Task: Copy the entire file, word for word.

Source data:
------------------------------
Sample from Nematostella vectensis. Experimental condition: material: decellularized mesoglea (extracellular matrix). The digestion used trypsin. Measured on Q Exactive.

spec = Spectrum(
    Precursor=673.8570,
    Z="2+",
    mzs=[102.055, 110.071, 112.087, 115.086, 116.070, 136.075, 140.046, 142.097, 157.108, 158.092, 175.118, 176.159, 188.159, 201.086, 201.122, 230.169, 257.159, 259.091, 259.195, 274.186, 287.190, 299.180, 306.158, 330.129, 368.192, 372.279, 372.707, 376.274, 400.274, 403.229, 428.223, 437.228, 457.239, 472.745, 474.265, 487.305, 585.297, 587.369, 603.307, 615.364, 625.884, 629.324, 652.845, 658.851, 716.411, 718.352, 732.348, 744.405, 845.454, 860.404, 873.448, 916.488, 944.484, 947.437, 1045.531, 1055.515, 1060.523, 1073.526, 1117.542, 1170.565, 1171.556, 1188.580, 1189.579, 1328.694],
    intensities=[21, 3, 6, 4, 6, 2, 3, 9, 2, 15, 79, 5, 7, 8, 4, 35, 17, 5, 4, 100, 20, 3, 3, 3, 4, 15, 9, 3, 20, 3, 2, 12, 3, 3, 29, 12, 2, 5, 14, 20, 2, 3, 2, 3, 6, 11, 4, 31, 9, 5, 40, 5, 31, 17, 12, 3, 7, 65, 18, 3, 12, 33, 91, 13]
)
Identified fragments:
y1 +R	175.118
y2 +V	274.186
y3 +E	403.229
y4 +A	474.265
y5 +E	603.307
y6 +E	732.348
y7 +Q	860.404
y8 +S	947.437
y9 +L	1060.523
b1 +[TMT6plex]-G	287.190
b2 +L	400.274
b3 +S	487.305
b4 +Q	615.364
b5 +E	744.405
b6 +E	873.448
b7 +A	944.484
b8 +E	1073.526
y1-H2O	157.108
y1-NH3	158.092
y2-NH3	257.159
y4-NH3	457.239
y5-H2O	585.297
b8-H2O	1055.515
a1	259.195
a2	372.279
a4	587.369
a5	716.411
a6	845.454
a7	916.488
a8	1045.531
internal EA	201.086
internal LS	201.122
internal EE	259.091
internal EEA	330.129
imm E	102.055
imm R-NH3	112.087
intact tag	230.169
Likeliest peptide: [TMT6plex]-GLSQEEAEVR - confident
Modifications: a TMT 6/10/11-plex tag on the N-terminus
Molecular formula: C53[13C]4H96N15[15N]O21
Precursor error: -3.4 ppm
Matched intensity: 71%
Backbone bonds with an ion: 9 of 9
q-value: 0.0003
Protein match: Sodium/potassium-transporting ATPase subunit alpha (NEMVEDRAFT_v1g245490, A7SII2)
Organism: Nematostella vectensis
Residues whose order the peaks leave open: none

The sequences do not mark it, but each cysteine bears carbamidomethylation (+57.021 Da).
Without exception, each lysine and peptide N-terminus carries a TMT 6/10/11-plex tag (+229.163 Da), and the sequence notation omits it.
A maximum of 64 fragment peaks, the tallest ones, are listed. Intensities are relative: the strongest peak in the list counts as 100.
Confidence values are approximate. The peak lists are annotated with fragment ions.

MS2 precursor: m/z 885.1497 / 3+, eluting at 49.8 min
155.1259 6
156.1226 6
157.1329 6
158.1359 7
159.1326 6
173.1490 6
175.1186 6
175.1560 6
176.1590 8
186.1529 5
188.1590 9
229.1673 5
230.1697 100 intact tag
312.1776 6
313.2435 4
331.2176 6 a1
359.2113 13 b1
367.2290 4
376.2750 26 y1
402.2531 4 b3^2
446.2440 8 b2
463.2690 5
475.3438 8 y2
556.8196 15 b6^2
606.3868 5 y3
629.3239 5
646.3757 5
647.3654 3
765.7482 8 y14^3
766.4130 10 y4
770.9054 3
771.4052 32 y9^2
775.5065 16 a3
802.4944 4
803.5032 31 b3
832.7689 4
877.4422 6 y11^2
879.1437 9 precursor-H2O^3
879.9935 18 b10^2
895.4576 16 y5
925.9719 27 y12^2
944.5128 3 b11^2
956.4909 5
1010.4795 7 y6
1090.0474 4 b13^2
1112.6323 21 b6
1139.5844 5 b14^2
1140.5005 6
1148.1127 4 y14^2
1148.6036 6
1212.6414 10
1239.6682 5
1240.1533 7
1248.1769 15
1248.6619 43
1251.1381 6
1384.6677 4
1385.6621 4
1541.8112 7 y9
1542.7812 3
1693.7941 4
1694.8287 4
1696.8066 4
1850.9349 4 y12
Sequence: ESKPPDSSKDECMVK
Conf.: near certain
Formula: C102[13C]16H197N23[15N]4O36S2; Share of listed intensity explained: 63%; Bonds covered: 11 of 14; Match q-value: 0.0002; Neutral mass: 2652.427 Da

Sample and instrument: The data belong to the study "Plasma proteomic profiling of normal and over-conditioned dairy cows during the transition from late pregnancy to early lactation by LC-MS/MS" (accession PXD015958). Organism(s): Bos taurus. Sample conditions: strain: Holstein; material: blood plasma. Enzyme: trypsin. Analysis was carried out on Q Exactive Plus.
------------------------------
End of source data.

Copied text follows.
Sample from Nematostella vectensis. Experimental condition: material: decellularized mesoglea (extracellular matrix). The digestion used trypsin. Measured on Q Exactive.

spec = Spectrum(
    Precursor=673.8570,
    Z="2+",
    mzs=[102.055, 110.071, 112.087, 115.086, 116.070, 136.075, 140.046, 142.097, 157.108, 158.092, 175.118, 176.159, 188.159, 201.086, 201.122, 230.169, 257.159, 259.091, 259.195, 274.186, 287.190, 299.180, 306.158, 330.129, 368.192, 372.279, 372.707, 376.274, 400.274, 403.229, 428.223, 437.228, 457.239, 472.745, 474.265, 487.305, 585.297, 587.369, 603.307, 615.364, 625.884, 629.324, 652.845, 658.851, 716.411, 718.352, 732.348, 744.405, 845.454, 860.404, 873.448, 916.488, 944.484, 947.437, 1045.531, 1055.515, 1060.523, 1073.526, 1117.542, 1170.565, 1171.556, 1188.580, 1189.579, 1328.694],
    intensities=[21, 3, 6, 4, 6, 2, 3, 9, 2, 15, 79, 5, 7, 8, 4, 35, 17, 5, 4, 100, 20, 3, 3, 3, 4, 15, 9, 3, 20, 3, 2, 12, 3, 3, 29, 12, 2, 5, 14, 20, 2, 3, 2, 3, 6, 11, 4, 31, 9, 5, 40, 5, 31, 17, 12, 3, 7, 65, 18, 3, 12, 33, 91, 13]
)
Identified fragments:
y1 +R	175.118
y2 +V	274.186
y3 +E	403.229
y4 +A	474.265
y5 +E	603.307
y6 +E	732.348
y7 +Q	860.404
y8 +S	947.437
y9 +L	1060.523
b1 +[TMT6plex]-G	287.190
b2 +L	400.274
b3 +S	487.305
b4 +Q	615.364
b5 +E	744.405
b6 +E	873.448
b7 +A	944.484
b8 +E	1073.526
y1-H2O	157.108
y1-NH3	158.092
y2-NH3	257.159
y4-NH3	457.239
y5-H2O	585.297
b8-H2O	1055.515
a1	259.195
a2	372.279
a4	587.369
a5	716.411
a6	845.454
a7	916.488
a8	1045.531
internal EA	201.086
internal LS	201.122
internal EE	259.091
internal EEA	330.129
imm E	102.055
imm R-NH3	112.087
intact tag	230.169
Likeliest peptide: [TMT6plex]-GLSQEEAEVR - confident
Modifications: a TMT 6/10/11-plex tag on the N-terminus
Molecular formula: C53[13C]4H96N15[15N]O21
Precursor error: -3.4 ppm
Matched intensity: 71%
Backbone bonds with an ion: 9 of 9
q-value: 0.0003
Protein match: Sodium/potassium-transporting ATPase subunit alpha (NEMVEDRAFT_v1g245490, A7SII2)
Organism: Nematostella vectensis
Residues whose order the peaks leave open: none

The sequences do not mark it, but each cysteine bears carbamidomethylation (+57.021 Da).
Without exception, each lysine and peptide N-terminus carries a TMT 6/10/11-plex tag (+229.163 Da), and the sequence notation omits it.
A maximum of 64 fragment peaks, the tallest ones, are listed. Intensities are relative: the strongest peak in the list counts as 100.
Confidence values are approximate. The peak lists are annotated with fragment ions.

MS2 precursor: m/z 885.1497 / 3+, eluting at 49.8 min
155.1259 6
156.1226 6
157.1329 6
158.1359 7
159.1326 6
173.1490 6
175.1186 6
175.1560 6
176.1590 8
186.1529 5
188.1590 9
229.1673 5
230.1697 100 intact tag
312.1776 6
313.2435 4
331.2176 6 a1
359.2113 13 b1
367.2290 4
376.2750 26 y1
402.2531 4 b3^2
446.2440 8 b2
463.2690 5
475.3438 8 y2
556.8196 15 b6^2
606.3868 5 y3
629.3239 5
646.3757 5
647.3654 3
765.7482 8 y14^3
766.4130 10 y4
770.9054 3
771.4052 32 y9^2
775.5065 16 a3
802.4944 4
803.5032 31 b3
832.7689 4
877.4422 6 y11^2
879.1437 9 precursor-H2O^3
879.9935 18 b10^2
895.4576 16 y5
925.9719 27 y12^2
944.5128 3 b11^2
956.4909 5
1010.4795 7 y6
1090.0474 4 b13^2
1112.6323 21 b6
1139.5844 5 b14^2
1140.5005 6
1148.1127 4 y14^2
1148.6036 6
1212.6414 10
1239.6682 5
1240.1533 7
1248.1769 15
1248.6619 43
1251.1381 6
1384.6677 4
1385.6621 4
1541.8112 7 y9
1542.7812 3
1693.7941 4
1694.8287 4
1696.8066 4
1850.9349 4 y12
Sequence: ESKPPDSSKDECMVK
Conf.: near certain
Formula: C102[13C]16H197N23[15N]4O36S2; Share of listed intensity explained: 63%; Bonds covered: 11 of 14; Match q-value: 0.0002; Neutral mass: 2652.427 Da

Sample and instrument: The data belong to the study "Plasma proteomic profiling of normal and over-conditioned dairy cows during the transition from late pregnancy to early lactation by LC-MS/MS" (accession PXD015958). Organism(s): Bos taurus. Sample conditions: strain: Holstein; material: blood plasma. Enzyme: trypsin. Analysis was carried out on Q Exactive Plus.